At the playground with Neptune today, I was suddenly
accosted approached by a Jehovah’s Witness. She handed me a copy of Awake! with the headline: “How To Be A Better Parent.” (Seriously: what is the difference between Watchtower and Awake!?) We talked for a while, I challenged her, she challenged me, but I’m not crazy familiar with the Bible that I can pull out scriptures to support my ideas. She asked me for my phone number and I was like: “Woah! You are so not coming to my house,” so politely declined. I didn’t really mind talking with her, but I find proselytizing religions a bit troubling, and especially Jehovah’s Witnesses a little too presistent. It’s like a busy-body’s religion, imposing and telling everyone what to do, what is right and what is wrong and judging people accordingly. I mean I don’t mind if a religion includes that as part of their mandate, but please don’t shove it in my face. I do like talking to devout people, of any denomination, and trying to convince them that: 1) we are both right, and that we share many views, values and opinions, and – more entertaining – that 2) my belief system, the church of something but nothing in particular, is better than theirs. Of course, I really don’t think that it is possible to have a better religion. Religion generally helps people figure out their own lives and who they are and some people really need that; others don’t really have an option to exclude religion from their life because it’s so deeply part of their culture. Anyhow, I could go on forever, and then I’ll have to start organising my argument and then that could go on forever too. So in closing, I fully expect to meet Sister Violet again in the streets of Park-Ex, and we will continue our discussion.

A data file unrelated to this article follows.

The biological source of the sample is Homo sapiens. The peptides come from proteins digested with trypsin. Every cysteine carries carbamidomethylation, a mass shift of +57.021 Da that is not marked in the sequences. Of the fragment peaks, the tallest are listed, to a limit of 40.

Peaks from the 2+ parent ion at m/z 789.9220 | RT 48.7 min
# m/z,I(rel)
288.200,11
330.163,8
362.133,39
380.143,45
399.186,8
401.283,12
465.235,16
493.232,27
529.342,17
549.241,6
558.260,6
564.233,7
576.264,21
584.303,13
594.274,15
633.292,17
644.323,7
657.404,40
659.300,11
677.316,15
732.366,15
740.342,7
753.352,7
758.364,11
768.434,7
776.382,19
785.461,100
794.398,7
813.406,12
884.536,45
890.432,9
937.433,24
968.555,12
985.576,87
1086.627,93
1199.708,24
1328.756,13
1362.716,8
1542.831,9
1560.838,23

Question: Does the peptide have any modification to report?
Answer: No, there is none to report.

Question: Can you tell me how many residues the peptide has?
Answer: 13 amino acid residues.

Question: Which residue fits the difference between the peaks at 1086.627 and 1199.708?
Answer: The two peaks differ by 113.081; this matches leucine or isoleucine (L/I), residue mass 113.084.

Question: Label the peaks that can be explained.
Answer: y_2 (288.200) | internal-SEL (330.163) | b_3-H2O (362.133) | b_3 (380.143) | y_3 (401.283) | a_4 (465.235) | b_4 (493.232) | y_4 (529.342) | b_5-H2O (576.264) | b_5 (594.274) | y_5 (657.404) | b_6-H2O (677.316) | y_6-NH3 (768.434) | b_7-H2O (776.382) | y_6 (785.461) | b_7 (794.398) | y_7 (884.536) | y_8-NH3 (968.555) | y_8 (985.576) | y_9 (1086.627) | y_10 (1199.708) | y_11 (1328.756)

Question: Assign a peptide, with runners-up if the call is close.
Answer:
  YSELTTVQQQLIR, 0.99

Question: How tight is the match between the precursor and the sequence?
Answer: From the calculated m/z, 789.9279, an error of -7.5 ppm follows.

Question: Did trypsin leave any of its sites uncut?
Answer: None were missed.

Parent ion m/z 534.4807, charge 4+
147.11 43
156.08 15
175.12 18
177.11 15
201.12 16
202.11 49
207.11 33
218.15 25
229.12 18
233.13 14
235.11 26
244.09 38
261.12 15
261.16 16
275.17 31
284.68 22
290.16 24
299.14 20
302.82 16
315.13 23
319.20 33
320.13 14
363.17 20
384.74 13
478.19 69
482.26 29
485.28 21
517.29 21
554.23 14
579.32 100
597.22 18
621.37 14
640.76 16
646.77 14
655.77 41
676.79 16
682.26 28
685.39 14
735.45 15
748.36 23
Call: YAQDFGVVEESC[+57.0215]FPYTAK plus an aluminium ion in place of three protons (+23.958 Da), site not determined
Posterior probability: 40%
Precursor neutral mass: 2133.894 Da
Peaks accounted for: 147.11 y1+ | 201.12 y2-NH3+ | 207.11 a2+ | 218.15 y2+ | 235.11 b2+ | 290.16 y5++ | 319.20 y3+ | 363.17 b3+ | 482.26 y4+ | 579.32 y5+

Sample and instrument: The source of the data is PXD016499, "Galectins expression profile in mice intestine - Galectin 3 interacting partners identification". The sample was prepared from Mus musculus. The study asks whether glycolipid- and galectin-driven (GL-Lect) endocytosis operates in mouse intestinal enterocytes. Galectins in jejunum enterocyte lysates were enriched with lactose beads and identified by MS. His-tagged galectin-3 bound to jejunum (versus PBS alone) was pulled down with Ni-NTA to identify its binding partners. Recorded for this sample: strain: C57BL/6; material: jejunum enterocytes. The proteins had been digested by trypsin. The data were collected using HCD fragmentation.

Could I just mention, also, a memory from my childhood? I remember having this illustrated Bible when I was a kid. It was from the Jehovah’s Witnesses, and had really dramatic, painted illustrations of the major narratives; a sort of “Best Of the Bible.” I just remember a lot of flames and those infamous pillars of salt. I think now, who really wants a kid to read one of the most tormented stories ever told? A book full of people making horrible mistakes and wrong decisions, of great human suffering and lament. I mean, I get that there’s a greater meaning, but when you’re 8-years-old how much of the subtext do you really get? Shouldn’t the Bible technically be rated PG-13? Or get a “Teen” ESRB rating? I mean, it’s about a million times more racy than Pokemon. I suppose the goal is to etch the images and morals into young minds. It kind of worked on me, though I have forgotten all the details, and now just remember pictures of crumbling cities, of shrouded women in tears, and of babies floating down rivers in baskets.